Images from Pinterest



There’s no business like snow business

I realise that a post about snow, in March, is a very UK-centric post. Perhaps I should have written this post last year when winter started, but the UK gets a fair whack of snow so rarely I don’t think I would have written anything sensible. However, the UK had a bit of a polar vortex thing going on, and what do you know? I remembered that snow is a special thing for arthritic people and it takes a lot of work, so here are my top tips if staying inside all day isn’t an option:


Forget style, this is about survival

This doesn’t mean you have to look a mess, but function has to come first. You can get good-looking waterproofs and boots, but the main thing is that you stay dry so you can stay warm. So, no high-street boots, you need snow boots (which I covered at length here, here and here), and I wear the thickest socks I can in mine. Snow isn’t slippery, but it’s hard to walk through because you sink into it, a good pair of boots (not too high to give your joints freedom to move) is key to not getting cold toes and exhausted legs.

All your base are belong to us

A good warm base layer makes all the difference. Vests and leggings are an important insulating layer and should be close-fitting. I prefer merino vests for warmth, and I find a raglan sleeve he most comfortable (where the sleeve continues up to the neck rather than been stitched in at the shoulder):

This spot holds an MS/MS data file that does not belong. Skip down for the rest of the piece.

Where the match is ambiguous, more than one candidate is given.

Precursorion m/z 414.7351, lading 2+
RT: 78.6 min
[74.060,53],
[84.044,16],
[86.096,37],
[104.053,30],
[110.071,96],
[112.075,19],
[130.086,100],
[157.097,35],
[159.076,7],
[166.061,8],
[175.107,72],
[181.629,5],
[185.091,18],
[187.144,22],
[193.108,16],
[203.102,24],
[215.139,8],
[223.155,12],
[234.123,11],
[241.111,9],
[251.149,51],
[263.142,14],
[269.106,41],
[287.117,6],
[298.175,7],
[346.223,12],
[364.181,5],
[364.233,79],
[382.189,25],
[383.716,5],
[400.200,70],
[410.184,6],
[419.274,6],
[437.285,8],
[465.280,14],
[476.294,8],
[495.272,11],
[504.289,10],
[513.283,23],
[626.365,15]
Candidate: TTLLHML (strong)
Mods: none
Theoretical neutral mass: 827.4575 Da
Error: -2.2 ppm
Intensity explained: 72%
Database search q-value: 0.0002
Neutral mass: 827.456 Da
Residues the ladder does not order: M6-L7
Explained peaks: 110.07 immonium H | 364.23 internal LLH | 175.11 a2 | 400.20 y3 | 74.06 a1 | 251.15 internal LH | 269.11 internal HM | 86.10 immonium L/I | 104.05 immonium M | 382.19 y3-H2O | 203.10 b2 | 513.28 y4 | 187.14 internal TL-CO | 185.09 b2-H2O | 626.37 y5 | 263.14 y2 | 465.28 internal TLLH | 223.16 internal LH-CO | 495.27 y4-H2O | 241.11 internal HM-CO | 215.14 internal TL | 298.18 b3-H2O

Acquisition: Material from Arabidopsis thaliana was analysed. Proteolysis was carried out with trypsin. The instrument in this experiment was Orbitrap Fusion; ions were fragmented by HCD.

Icebreaker merino vest: £75

They are expensive, however, and you may feel too hot if you’re spending time inside as well as out. Uniqlo have a lighter, cheaper, alternative:

Uniqlo heattech vest: £12.90


Head to toe waterproofing is what you’re aiming for, so a good coat with a hood that closes around your face. I have this one from protected species, and it not only looks great, it is really high functioning too:

Protected species parka: £225

It’s not cheap, but I get a lot of wear out of it, and it’s good enough to wear when I out and about in the city so I don’t need a ‘walking coat’ for the hills and a ‘stylish mac’ like I had previously. One coat to rule them all. I sized up because I like to wear two fleeces underneath.

Waterproof trousers are a bit ick. No one likes them, but if you spend a bit of money and don’t go for the plastic over-pants style, they look OK. A bit like you’re going snowboarding:

Gnarly snow, bruh

I have these Paramo mountaineering trousers.

Paramo ventura : £230

Yes they’re also expensive, but I wear them every day from October to April to walk my dog, and they have lasted me for years. If you have a lower budget, then ski/snowboarding clothes are where it’s at. There is such a range of price options that there is something to suit all budgets. Check out Decathlon for cheap sports wear, and don’t forget the gloves! Cold, wet hands are the worst! I wear ski gloves in the winter, but if you need to maintain your dexterity, Sealskins do the best waterproof gloves.


Ice, Ice, Baby

After the snow comes the inevitable thaw, and the re-freeze, and this is where your problems lie because snow is one thing, but ice is where it gets hard. Mainly because you can’t see it so easily, and when you slip, arthritic joints lack the stability to keep you upright. I’ve found that even my snowboots don’t give me fail-safe ice grip, so when it’s really icy, I use shoe chains with my snowboots, which just pull over the sole:



They’re easy to pop on and off, which is important because wearing these on regular floor is unpleasant. I bought mine from Amazon, and the brand I have (Rud Bergsteiger) aren’t available, but there are plenty of others available for around £10–£20.

I hope this is useful, stay safe.